We’ve all seen it, and many of us have done it—walk into the Co-op on a beautiful day with our favorite canvas bag strapped over our shoulder. Then, we slowly progress from aisle to aisle, picking out the couple of items we came in for (plus a few unexpected ones), and placing them nonchalantly into our bags. When I first started working here, this was a very strange sight for me. But my initial feelings quickly subsided as this activity is just one of the many quirky facets of shopping at the Co-op.
Unbeknownst to me (until I became a Manager on Duty, MoD), was the level of stress that shopping directly into your bags has on the staff here. We as a staff are responsible for protecting Willy Street Co-op Owners’ investments. We do this in many ways depending on our role in the store. One of the main ways our staff assists in protecting your investment is to ensure that everything that leaves the store is paid for.
We know, just as any other business, that theft occurs in our store. There’s no point in beating around the bush. It happens. Also, thanks to the countless examples of wonderfully honest Owners returning to the store to pay for an item buried in the dark caverns of their canvas bags, we know people really do accidentally forget to pay for objects they put into their bags. In an effort to ease staff’s ability to combat shrink (loss of product due to theft, fraud, error, or faulty process in our store), and to do this cooperatively, we are now asking that we all stop shopping directly into our bags.
This decision came about as a proposal to our Employee Council presented by two staff members. The Employee Council is an internal group made up of democratically elected staff representatives from different store departments. Their job is simply to set policy that impacts all Co-op employees. Their argument was that our current system makes it terribly difficult to confront someone they feel is exhibiting suspicious behavior. With no stance against what is essentially concealing unpaid merchandise, we have promoted an environment that makes it way too easy for a person with the intention to shoplift to be successful. An example that really opened the eyes of our staff here was a situation where a man walked into the store, grabbed a Willy Street Co-op canvas bag that was for sale, filled it with over $250 worth of meat, and was caught by a staff member in our foyer after trying to slip undetected past our registers. Also, by allowing people to shop into bags, we are opening up possibility for a person who would never purposely steal to accidentally go home without paying for something.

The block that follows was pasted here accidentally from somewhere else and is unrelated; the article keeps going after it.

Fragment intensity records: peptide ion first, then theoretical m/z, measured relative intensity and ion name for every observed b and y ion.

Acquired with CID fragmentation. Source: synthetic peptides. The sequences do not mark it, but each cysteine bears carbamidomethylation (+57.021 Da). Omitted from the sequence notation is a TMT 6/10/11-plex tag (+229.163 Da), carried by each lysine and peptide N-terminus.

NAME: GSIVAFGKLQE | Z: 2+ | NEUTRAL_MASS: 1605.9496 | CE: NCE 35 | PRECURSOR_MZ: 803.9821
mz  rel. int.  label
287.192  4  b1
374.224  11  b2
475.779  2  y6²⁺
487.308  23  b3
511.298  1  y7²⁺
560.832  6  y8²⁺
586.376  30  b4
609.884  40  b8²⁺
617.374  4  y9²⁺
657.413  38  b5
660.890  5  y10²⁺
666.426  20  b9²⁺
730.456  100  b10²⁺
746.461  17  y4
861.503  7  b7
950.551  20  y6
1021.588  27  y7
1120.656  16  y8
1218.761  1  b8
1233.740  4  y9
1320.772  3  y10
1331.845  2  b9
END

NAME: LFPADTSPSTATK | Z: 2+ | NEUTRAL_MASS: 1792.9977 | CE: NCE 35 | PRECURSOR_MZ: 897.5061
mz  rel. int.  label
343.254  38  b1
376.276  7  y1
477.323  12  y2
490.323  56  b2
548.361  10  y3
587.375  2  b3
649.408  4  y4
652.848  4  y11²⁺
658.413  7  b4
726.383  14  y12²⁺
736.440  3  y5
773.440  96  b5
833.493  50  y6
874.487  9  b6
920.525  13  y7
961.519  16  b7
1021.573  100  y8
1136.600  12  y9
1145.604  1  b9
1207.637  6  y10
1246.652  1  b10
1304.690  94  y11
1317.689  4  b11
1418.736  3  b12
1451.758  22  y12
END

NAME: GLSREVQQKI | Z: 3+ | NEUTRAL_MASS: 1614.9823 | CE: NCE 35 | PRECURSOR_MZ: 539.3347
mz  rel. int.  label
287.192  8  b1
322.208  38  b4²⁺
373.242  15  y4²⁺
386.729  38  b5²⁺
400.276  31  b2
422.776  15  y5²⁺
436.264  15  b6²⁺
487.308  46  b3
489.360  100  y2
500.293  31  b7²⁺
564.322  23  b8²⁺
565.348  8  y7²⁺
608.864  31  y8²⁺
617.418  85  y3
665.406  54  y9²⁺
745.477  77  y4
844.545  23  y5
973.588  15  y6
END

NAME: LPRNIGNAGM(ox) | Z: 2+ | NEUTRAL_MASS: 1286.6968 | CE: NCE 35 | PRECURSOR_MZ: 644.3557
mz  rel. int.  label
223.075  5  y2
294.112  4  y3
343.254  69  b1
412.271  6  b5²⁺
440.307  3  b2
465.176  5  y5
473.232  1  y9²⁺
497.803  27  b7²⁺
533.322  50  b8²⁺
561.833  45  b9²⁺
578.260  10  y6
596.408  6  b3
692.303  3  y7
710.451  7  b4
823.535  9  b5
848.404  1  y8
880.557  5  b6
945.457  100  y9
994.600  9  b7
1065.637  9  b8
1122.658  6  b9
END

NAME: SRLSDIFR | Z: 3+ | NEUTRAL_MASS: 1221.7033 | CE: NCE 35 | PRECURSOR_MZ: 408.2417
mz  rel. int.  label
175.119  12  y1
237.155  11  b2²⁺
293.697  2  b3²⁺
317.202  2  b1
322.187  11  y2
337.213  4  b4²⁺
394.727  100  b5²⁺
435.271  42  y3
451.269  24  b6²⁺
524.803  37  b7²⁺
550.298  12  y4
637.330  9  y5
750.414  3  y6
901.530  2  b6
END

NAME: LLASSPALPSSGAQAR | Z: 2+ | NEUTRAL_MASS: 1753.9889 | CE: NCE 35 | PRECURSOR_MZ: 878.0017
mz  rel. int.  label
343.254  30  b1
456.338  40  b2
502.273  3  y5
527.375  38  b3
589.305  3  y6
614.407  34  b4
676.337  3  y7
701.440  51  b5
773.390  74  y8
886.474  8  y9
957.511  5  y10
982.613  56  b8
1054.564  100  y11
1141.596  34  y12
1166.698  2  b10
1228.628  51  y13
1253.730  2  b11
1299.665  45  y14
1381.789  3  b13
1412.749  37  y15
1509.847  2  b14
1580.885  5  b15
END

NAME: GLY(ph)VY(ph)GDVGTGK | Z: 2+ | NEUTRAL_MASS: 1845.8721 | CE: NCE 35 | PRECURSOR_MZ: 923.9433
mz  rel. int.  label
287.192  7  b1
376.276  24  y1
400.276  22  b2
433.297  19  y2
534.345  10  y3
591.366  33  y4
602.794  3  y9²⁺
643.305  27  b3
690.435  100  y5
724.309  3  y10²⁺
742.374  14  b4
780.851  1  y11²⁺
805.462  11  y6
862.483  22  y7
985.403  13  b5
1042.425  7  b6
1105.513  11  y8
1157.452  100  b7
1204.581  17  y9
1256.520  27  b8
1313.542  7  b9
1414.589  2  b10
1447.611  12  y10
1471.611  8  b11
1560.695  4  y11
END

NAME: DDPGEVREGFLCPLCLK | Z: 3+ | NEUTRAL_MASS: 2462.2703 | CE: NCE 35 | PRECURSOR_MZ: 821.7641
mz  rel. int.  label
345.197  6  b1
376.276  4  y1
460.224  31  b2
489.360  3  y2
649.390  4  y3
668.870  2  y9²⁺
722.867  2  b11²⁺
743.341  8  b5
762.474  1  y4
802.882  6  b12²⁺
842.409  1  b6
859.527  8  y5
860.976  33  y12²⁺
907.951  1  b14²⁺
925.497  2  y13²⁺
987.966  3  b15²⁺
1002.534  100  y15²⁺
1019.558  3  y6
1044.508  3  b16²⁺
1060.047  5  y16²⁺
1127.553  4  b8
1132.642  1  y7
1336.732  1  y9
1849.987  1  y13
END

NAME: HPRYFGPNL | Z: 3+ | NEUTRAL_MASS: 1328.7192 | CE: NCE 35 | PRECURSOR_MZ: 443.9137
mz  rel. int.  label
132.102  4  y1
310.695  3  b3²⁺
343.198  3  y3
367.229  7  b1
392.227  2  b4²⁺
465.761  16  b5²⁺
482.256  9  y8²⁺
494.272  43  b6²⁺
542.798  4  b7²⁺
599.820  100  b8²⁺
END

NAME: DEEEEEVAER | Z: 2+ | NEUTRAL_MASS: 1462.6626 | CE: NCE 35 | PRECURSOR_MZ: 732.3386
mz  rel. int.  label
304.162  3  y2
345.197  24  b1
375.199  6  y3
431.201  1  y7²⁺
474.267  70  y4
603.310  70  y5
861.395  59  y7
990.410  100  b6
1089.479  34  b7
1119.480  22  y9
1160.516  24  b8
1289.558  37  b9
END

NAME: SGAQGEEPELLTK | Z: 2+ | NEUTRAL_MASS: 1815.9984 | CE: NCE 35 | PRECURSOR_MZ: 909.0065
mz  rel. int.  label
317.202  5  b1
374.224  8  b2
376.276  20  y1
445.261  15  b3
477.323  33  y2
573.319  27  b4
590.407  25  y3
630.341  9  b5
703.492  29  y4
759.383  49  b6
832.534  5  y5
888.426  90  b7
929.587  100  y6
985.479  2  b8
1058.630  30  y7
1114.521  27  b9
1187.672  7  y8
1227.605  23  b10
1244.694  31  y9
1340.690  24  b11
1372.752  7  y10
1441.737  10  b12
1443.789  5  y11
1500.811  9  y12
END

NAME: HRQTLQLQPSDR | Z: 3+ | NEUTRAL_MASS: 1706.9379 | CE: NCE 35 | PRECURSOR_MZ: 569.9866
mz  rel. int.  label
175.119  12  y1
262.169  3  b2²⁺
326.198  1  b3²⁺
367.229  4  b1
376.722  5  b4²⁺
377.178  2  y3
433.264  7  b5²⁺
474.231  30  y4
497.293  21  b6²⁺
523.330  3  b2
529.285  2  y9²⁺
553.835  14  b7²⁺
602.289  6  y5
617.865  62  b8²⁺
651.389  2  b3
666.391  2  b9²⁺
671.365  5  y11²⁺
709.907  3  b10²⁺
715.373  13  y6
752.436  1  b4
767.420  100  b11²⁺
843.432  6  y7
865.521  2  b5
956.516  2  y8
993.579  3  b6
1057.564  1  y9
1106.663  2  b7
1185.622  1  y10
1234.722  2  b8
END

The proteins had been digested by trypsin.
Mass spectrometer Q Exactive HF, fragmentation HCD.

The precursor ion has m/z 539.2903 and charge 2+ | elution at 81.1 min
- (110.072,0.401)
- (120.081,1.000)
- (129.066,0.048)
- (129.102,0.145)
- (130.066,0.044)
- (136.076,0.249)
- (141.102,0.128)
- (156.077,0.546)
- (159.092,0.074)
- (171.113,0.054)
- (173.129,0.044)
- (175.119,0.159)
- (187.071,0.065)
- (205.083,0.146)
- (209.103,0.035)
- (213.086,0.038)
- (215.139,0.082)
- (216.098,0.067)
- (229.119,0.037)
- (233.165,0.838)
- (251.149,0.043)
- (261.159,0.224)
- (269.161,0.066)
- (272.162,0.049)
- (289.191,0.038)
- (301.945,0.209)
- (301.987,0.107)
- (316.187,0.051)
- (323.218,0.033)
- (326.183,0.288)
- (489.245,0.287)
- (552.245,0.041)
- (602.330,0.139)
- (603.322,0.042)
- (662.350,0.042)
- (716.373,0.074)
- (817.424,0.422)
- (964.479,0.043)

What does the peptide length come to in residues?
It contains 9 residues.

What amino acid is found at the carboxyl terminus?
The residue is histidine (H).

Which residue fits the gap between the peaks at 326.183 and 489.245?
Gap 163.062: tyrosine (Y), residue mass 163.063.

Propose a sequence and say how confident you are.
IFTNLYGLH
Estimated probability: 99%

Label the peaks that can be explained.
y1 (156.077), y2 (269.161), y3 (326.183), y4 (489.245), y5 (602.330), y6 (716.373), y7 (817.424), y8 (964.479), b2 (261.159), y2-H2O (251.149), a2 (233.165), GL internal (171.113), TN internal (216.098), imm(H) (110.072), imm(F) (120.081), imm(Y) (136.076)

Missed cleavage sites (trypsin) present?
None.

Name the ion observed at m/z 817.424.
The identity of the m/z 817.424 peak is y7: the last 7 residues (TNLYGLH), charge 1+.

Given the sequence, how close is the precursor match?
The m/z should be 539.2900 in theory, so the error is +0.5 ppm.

We know that this is not the first time the issue of our relaxed stance of allowing shoppers to shop into their bags, burleys, or backpacks has come up. Staff have expressed concern regarding the stress of having the responsibility to protect the Co-op’s inventory, but the possibility of confronting an innocent shopper makes for a difficult and stressful situation. For us to make this a successful and beneficial change in our store, we will need not only the cooperation and help of everyone on staff, but the understanding and adherence of our Owners. Soon you will start seeing signs informing you all that we will begin discouraging patrons from shopping directly into their bags. Staff will be distributing baskets to those who continue to shop into their own bags as a friendly reminder, while informing shoppers of our new guideline.
Shrink dramatically affects the Co-op and, ultimately, all Owners by reducing margin. This means less money for our “Community Reinvestment Fund,” fewer donations for local events and worthy causes, and higher prices in the store. This is just one of many steps we are taking to achieve a higher level of efficiency and overall financial health in the Co-op. Thanks so much in advance for everyone’s cooperation on this matter, and happy shopping (into a cart or basket, of course)!